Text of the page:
Ex Dr. Rainer Pudill Collection, purchased from Majestic, Großostheim, on 24 Sep 1997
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  4. DonnaML

    DonnaML Supporter! Supporter

    That's a great coin! And thanks for confirming what I thought about the die matches. I'm not sure that these were the only dies used in Nikopolis for the Diadumenian/Artemis coin under the governorship of Statius Longinus (there were two other governors during Macrinus's brief reign, which complicates things), but the only differences I've found so far are slight variations in the obverse legends, not in the design of Diadumenian's bust. .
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  5. Roman Collector

    Roman Collector Supporter! Supporter

    I love doing die studies like that, @DonnaML ! They are a lot of fun. Here's one that is RELATED from Nicopolis. This one has Diadumenian's father and Artemis's brother! It's one of my favorite coins ever!

    Macrinus Nicopolis Apollo Sauroktonos.jpg
    Macrinus, AD 217-218.
    Roman provincial Æ pentassarion, 12.64 g, 27 mm, 1 h.
    Moesia Inferior, Nicopolis, Legate Marcus Claudius Agrippa, AD 218.
    Obv: ΑV Κ ΟΠΠΕΛ CΕVΗ ΜΑΚΡΙΝΟC, laureate head, right.
    Rev: VΠ ΑΓΡΙΠΠΑ ΝΙΚΟΠΟΛΙΤΩΝ ΠΡΟC ΙCΤΡΩ, Nude Apollo with crossed legs standing right, his right arm drawn back, his left on a tree trunk, from which a lizard (?) leaps across to him.
    Refs: AMNG I 1687; Moushmov 1210; Hristova and Jekov; Varbanov 3348; Mionnet Suppl. 2, p. 148, 541.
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  6. DonnaML

    DonnaML Supporter! Supporter

    I read your old post at the link you provided. Fascinating!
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  7. dougsmit

    dougsmit Member Supporter

    Nothing to see here?
    pn1630b01979lg.jpg pn1640bb2313.jpg pn1650bb2324.jpg

    Compare this with Zumbly's obverse.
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  8. Jochen1

    Jochen1 Well-Known Member

    I think this die combination has not been posted:

    Moesia inferior, Nikopolis ad Istrum, Diadumenian, AD 217-218
    AE 28, 12.99g, 27.72mm, 45°
    struck under governor Statius Longinus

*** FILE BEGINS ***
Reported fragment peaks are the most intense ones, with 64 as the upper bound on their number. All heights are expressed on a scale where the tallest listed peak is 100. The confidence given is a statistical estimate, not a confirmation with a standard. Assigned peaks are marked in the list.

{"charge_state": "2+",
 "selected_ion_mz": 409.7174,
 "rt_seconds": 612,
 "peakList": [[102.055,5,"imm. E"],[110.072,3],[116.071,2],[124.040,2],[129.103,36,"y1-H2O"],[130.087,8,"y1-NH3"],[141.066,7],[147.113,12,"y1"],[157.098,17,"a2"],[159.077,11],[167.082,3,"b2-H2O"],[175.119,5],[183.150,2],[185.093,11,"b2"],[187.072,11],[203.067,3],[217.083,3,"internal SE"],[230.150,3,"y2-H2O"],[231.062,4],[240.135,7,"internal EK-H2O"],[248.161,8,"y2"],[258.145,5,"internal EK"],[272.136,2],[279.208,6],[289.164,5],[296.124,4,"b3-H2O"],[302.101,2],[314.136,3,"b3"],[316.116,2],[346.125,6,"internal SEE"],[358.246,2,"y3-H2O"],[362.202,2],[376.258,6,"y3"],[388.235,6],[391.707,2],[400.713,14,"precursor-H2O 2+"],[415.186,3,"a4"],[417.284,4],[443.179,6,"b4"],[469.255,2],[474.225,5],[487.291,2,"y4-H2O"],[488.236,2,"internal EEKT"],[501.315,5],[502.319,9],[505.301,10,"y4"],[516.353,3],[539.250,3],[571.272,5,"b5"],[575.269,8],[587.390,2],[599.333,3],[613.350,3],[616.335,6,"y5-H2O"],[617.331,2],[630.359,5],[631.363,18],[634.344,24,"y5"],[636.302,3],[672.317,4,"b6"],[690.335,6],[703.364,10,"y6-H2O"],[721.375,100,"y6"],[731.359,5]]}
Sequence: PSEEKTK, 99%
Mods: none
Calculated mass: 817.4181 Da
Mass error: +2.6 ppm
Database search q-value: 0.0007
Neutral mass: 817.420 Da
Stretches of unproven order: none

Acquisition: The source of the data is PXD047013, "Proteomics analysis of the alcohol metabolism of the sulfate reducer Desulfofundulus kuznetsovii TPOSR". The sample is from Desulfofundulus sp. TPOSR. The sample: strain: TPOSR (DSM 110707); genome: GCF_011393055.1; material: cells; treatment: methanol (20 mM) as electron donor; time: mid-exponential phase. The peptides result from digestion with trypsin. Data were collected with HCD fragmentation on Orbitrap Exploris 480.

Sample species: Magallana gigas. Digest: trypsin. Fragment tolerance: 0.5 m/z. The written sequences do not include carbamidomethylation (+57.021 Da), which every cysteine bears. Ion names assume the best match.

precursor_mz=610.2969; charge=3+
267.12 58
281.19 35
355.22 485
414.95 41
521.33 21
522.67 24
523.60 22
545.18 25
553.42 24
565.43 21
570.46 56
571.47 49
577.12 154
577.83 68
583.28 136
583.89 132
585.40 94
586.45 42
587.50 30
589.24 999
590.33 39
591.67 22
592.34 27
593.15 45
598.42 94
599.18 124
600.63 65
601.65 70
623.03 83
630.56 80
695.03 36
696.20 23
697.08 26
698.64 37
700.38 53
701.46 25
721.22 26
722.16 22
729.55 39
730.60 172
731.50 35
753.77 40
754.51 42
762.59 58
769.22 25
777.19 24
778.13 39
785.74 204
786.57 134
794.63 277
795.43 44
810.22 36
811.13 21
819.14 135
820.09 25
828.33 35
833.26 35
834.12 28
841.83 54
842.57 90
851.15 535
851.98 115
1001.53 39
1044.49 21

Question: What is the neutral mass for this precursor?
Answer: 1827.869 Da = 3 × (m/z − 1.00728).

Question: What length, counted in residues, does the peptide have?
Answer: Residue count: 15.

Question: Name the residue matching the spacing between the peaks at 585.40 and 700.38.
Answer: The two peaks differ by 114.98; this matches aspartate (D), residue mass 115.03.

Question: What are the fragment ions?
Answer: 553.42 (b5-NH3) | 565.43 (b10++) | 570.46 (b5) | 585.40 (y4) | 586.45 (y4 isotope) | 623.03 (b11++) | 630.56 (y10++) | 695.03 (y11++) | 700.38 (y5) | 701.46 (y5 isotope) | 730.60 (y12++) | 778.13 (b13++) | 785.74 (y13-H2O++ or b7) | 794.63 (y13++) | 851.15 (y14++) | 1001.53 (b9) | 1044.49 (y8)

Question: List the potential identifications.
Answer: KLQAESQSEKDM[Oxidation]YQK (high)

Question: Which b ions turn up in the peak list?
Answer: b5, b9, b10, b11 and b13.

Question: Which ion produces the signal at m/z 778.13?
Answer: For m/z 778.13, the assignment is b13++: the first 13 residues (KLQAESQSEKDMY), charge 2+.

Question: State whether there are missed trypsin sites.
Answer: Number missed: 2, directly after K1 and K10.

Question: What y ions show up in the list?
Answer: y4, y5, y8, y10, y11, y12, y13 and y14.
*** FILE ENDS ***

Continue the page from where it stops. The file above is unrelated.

bust draped, seen from behind, bare-headed, r.
    Artemis as huntress advancing r., holding bow and drawing arrow from
    quiver over r. shoulder; at her l. foot the hound leaping r.
    ref. a) AMNG I/1, 1844 (1 ex., Gotha)
    b) Varbanov (engl.) 3718 corr. (writes VΠ CTA in error)
    c) Hristova/Hoeft/Jekov (2020) No. (plate coin)
    about VF+, glossy mid-dark green patina, strong bust of Diadumenian
    Best regards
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  9. DonnaML

    DonnaML Supporter! Supporter

    Thanks. So there was at least one other obverse die of Diadumenian used under Statius Longinus with an Artemis reverse. It not only has a different portrait, but the legend is different. It's the next catalog number after mine in both AMNG I/I and Hristova-Hoeft-Jekov. But am I correct in thinking from all the die matches that the dies used for my coin were much more common?
    Last edited: Jul 7, 2020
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  10. Nathan401

    Nathan401 Quis custodiet ipsos custodes? Supporter

    Here’s a recent bronze I won of Diadumenian. I’ve been so busy I haven’t been able to really enjoy it yet. F2892B62-E66E-4B3C-8C50-329B48E5612A.jpeg AD704BAA-2039-465E-803D-8443D28578A5.jpeg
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  11. DonnaML

    DonnaML Supporter! Supporter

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  12. Roman Collector

    Roman Collector Supporter! Supporter

    That's a neat one, @Nathan401 ! I like that youthful, beardless Asklepios -- he must have been only an intern! ;)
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  13. Nathan401

    Nathan401 Quis custodiet ipsos custodes? Supporter

    I believe it is!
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  14. Jochen1

    Jochen1 Well-Known Member

    It is Hristova/Hoeft/Jekov (2020), struck under Marcus Claudius Agrippa. The rev. legend is VΠ AΓPIΠΠA NIKO-ΠOΛITΩN ΠPOC ICTPΩ

    Best regards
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  15. dougsmit

    dougsmit Member Supporter

    A hint: many/most coins of this series are part-legend. ΠOΛITΩN is a common suffix from several cities but coins that show ΠPOC tend to be Nikopolis and certainly when the letters following are anything starting with I. This city is famous for the different ways it displayed the name. I always thought it odd that they were more likely to spell out the preposition ΠPOC than the noun that followed it. The exergue of this Septimius Severus has a clear and uncrowded ΠPOC followed by the afterthought I. A sepcimen of this coin with no legible encircling legend is identifiable solely from that exergue.